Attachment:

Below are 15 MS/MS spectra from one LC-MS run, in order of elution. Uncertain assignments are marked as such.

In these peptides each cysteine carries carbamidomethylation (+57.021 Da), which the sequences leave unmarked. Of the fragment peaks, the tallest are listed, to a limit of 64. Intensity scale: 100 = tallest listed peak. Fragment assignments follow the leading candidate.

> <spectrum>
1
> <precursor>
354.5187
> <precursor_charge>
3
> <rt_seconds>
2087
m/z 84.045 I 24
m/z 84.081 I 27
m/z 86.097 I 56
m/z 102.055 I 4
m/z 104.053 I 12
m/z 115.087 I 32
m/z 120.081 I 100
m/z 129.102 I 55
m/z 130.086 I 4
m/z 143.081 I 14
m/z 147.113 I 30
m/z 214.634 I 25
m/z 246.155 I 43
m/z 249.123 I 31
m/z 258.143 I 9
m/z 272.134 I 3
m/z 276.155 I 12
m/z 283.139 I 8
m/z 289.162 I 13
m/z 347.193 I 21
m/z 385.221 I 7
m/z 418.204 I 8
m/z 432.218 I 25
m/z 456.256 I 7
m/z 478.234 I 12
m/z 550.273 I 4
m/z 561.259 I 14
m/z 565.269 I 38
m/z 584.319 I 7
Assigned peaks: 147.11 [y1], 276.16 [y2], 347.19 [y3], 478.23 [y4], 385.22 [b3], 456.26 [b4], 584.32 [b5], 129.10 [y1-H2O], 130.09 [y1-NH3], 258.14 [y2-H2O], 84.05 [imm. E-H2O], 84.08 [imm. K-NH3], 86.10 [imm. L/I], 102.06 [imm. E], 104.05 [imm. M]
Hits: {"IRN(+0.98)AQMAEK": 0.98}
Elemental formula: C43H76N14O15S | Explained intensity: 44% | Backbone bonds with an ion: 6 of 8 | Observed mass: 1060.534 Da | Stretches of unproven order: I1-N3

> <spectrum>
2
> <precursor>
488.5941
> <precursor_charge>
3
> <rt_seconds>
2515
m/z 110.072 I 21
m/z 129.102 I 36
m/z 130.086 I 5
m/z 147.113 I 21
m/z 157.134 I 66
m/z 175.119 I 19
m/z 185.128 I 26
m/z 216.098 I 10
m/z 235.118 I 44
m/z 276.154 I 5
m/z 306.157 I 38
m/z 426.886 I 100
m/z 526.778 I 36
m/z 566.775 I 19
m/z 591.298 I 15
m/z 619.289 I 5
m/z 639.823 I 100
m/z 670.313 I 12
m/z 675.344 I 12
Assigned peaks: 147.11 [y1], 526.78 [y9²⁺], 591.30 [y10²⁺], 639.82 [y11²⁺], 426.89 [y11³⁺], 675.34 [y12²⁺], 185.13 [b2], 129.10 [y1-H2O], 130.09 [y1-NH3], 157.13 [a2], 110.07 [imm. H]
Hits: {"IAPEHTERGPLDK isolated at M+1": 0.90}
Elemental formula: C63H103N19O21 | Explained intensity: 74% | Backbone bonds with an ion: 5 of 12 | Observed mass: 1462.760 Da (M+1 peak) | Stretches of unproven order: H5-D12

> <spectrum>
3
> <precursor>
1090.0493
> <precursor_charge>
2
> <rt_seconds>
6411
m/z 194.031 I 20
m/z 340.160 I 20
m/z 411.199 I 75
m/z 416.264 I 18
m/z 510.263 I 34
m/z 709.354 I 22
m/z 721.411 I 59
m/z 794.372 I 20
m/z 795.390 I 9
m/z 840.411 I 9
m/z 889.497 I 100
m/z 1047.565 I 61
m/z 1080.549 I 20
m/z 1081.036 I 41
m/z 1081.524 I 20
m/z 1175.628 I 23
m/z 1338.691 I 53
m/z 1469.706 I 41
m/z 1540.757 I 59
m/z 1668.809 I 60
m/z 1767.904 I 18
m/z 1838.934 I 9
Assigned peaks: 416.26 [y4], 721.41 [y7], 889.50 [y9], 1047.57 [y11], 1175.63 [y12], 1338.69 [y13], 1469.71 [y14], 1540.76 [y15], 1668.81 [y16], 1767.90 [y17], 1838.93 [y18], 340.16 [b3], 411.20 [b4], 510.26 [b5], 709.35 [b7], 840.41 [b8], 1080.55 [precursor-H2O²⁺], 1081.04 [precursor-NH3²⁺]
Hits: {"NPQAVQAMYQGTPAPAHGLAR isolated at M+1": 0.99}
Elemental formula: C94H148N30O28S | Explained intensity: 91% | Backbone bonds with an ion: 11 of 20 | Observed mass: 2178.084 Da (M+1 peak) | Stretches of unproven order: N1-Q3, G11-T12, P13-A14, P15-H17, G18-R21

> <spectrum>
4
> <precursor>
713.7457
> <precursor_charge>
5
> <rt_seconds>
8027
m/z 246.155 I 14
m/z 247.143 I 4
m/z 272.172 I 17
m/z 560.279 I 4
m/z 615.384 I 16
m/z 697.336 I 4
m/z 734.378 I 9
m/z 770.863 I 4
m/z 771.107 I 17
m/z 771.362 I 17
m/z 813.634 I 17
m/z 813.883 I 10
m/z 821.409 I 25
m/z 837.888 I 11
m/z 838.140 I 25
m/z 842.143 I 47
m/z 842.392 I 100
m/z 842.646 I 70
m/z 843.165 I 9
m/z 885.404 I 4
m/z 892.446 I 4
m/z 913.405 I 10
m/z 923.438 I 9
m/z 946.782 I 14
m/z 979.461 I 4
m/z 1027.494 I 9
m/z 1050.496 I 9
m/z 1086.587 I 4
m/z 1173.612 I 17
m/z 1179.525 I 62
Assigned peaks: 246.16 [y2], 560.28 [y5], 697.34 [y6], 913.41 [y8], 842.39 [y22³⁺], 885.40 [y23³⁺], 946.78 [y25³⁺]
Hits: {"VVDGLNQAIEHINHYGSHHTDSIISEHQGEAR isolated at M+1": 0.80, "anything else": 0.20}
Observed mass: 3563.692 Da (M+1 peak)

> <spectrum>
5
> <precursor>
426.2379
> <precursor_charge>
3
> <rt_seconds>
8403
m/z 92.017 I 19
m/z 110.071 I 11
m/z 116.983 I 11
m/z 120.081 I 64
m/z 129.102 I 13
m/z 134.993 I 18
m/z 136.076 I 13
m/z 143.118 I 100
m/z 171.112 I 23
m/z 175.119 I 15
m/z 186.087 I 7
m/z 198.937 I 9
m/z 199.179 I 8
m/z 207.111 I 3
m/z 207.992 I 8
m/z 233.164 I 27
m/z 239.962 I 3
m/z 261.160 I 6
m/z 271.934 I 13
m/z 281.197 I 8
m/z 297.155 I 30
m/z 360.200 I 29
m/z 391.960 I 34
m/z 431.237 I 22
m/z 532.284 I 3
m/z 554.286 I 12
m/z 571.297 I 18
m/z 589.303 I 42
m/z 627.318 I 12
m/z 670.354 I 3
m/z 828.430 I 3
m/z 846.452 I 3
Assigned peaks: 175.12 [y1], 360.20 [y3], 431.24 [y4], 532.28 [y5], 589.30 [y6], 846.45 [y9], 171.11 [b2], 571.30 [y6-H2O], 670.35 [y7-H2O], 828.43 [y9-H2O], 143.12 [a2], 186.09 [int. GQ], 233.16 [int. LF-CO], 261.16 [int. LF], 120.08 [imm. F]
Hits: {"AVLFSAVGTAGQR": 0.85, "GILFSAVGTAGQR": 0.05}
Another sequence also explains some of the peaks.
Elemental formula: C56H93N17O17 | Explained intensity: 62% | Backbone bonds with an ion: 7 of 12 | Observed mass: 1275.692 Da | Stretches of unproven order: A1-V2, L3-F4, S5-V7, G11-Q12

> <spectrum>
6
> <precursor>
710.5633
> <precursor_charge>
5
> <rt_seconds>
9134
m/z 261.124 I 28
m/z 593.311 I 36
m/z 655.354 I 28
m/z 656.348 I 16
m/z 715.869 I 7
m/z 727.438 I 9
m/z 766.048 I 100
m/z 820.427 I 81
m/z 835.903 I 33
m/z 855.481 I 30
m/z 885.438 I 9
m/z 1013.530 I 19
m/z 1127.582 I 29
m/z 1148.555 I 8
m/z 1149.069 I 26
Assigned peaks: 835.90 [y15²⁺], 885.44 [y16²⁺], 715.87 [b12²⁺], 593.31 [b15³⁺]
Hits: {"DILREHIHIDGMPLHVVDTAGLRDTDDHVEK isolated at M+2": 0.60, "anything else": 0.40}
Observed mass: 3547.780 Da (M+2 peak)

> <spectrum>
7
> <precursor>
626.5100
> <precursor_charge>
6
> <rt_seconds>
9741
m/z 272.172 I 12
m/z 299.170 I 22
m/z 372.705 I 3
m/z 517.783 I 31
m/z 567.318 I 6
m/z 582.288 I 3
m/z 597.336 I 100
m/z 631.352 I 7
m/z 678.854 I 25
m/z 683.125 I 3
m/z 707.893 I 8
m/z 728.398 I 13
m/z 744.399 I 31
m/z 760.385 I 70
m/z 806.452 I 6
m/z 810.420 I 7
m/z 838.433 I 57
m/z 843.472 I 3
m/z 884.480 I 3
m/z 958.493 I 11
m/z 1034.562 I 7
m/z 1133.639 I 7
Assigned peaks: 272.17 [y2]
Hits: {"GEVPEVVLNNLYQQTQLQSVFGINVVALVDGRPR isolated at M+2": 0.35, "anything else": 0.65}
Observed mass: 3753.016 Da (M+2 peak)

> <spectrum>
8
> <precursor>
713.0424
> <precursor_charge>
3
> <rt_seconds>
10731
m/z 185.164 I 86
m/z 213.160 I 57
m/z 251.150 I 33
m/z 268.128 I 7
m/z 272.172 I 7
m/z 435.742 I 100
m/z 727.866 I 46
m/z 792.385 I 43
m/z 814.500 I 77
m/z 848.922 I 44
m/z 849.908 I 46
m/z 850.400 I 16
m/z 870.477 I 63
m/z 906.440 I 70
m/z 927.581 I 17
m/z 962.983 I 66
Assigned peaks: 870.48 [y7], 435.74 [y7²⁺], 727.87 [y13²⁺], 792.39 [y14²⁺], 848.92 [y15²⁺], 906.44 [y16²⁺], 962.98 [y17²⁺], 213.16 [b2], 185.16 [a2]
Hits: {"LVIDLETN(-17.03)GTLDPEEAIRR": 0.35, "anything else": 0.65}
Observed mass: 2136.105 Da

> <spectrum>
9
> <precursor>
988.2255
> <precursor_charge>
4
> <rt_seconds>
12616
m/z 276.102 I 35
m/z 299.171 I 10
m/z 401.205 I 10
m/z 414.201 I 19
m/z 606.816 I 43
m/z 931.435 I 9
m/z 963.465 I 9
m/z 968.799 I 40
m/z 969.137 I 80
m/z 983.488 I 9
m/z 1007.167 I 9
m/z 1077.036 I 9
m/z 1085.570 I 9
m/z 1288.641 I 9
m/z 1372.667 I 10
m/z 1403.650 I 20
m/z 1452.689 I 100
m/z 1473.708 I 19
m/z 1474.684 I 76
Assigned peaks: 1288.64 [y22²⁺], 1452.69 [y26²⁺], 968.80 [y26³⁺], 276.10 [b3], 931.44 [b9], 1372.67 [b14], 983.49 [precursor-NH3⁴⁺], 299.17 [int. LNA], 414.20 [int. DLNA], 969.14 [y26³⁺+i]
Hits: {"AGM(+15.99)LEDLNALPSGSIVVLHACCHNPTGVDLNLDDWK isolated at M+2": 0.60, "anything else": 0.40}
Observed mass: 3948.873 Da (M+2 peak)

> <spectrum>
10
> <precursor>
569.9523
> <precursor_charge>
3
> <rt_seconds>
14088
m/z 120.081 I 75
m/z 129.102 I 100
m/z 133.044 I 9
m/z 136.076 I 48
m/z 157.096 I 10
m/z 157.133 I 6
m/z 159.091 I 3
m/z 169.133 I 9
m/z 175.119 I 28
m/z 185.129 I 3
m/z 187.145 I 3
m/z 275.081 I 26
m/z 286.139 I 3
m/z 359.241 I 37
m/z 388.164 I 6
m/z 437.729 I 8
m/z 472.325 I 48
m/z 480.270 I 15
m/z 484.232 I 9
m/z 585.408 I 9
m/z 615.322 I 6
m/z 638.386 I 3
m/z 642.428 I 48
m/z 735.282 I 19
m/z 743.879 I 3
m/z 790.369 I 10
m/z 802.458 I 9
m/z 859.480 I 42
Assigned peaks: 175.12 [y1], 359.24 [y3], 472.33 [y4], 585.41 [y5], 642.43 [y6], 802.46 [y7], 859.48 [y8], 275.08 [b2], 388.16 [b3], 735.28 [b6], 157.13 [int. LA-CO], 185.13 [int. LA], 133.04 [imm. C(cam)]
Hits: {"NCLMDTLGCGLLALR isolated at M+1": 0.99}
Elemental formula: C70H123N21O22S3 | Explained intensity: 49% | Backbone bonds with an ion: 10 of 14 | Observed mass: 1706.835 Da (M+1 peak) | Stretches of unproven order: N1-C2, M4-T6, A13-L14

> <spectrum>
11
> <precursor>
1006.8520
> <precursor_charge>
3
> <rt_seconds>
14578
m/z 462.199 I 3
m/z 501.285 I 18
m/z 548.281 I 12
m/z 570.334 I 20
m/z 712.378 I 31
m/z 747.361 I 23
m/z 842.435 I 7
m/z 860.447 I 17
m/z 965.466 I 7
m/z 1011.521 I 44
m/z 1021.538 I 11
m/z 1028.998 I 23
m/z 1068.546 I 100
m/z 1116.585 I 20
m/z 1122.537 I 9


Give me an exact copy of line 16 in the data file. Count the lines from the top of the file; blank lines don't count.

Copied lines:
m/z 115.087 I 32